"I think being a multi-sport athlete just really helped my athleticism, being able to make some of those throws," Wentz said. "I think a lot of quarterbacks can kind of attest to that to some extent."
Five questions: Torrey Smith
1. If you couldn't play the position you now play in the NFL, which position would you want to play? Quarterback. You get to touch the ball every play.
2. What is your least favorite part of the week's practice leading up to a game? Can practice be a least favorite part? You want to get prepared, but those first couple of days after games are pretty rough.
5. When did you first think that you were good enough to play in the NFL? When my coach [Mayland's Ralph Friedgen] sat me down and was like, "I think if you have a good spring, really lock in this season, you have a chance to leave early." You play with guys, and they get drafted and you're like, "Wait a minute. I wanted that." But it wasn't really my approach. I was just trying to focus on school and graduate.
Inside the game
Regarding a balanced offense, it helps to be ahead. Teams that have a lead typically run the ball to drain the clock. And teams that trail typically throw to pick up chunk yards and have more ways to stop the clock.
That's one explanation for why the Eagles' run-pass ratio has been among the most balanced in the NFL during their five-game winning streak. In their first two games, excluding Carson Wentz's kneel downs, they rushed 24.8 percent of the time vs. passing 75.2 pct. In their last five, the ratio has been 46.6 to 53.4.
Success has played a role in Doug Pederson calling more runs, but he has clearly emphasized establishing the ground game since the loss at the Chiefs. In the first two games, the run-pass ratio in the first half was 30.2 to 69.8. In the next five games, it was 43.8 to 56.2.
Inside the locker room
DeMeco Ryans was sometimes called "Coach" by his Eagles and Texans teammates. It's no longer a nickname. The former NFL linebacker, who retired last year, was hired by the 49ers – who face the Eagles this Sunday — to be a defensive quality control coach this offseason.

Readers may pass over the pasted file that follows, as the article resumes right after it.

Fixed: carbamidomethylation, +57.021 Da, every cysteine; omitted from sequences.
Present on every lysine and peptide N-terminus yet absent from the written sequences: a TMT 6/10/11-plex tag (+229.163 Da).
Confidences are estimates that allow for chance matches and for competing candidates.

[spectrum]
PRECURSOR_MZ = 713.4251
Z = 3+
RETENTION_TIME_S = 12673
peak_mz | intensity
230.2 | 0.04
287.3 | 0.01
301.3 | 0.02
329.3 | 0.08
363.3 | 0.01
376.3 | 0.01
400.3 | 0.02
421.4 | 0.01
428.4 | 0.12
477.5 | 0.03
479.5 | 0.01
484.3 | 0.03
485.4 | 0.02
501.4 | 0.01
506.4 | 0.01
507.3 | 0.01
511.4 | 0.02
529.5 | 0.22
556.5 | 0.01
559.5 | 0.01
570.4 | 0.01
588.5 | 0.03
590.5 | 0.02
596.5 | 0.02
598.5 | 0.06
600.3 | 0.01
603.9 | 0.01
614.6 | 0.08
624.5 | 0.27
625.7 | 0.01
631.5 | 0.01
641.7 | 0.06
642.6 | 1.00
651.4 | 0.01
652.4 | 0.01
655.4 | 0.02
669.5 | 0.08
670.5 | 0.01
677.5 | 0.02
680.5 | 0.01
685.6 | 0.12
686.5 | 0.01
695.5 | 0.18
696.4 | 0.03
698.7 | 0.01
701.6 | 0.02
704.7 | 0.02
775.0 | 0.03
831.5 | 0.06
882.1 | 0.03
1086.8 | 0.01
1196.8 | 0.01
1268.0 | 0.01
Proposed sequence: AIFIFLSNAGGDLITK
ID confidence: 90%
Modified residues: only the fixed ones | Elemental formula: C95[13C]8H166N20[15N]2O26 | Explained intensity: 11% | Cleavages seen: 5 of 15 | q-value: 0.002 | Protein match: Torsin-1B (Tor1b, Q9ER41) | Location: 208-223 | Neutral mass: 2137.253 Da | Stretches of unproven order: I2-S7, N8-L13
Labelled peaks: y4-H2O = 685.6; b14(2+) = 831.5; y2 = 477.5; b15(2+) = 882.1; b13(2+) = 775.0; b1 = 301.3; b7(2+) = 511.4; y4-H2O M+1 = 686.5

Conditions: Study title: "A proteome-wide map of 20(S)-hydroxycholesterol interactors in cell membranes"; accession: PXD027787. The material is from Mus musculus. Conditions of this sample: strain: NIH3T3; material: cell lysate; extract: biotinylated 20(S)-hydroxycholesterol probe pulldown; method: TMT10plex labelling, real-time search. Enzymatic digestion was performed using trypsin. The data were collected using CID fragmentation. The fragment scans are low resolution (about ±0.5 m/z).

While 49ers coach Kyle Shanahan worked on offense and rarely with Ryans during their four seasons together, he said he got to know the linebacker well enough to predict what kind of coach he could become.
"He's one the best people that I've been around in my life," Shanahan said during a Wednesday conference call. "I didn't know he wanted to go into coaching, but when I got this job, he told me he wanted to, and that's all I needed to hear."
While the 33-year-old Ryans' job is entry level, Shanahan said he could advance up the ladder.
"DeMeco's ceiling is whatever he wants it to be," Shanahan said.
By the numbers
12: Number of Eagles quarterbacks Jason Peters has blocked for in his nine seasons at left tackle: Carson Wentz, Chase Daniel, Sam Bradford, Mark Sanchez, Matt Barkley, Nick Foles, Vince Young, Mike Kafka, Michael Vick, Jeff Garcia, Kevin Kolb and Donovan McNabb.
11: Number of Eagles left guards – Stefen Wisniewski, Chance Warmack, Isaac Seumalo, Allen Barbre, Matt Tobin, Dennis Kelly, King Dunlap, Evan Mathis, Reggie Wells, Nick Cole and Todd Herremans — Peters has blocked alongside.
30: Number of starting offensive line configurations Peters has played on with the Eagles.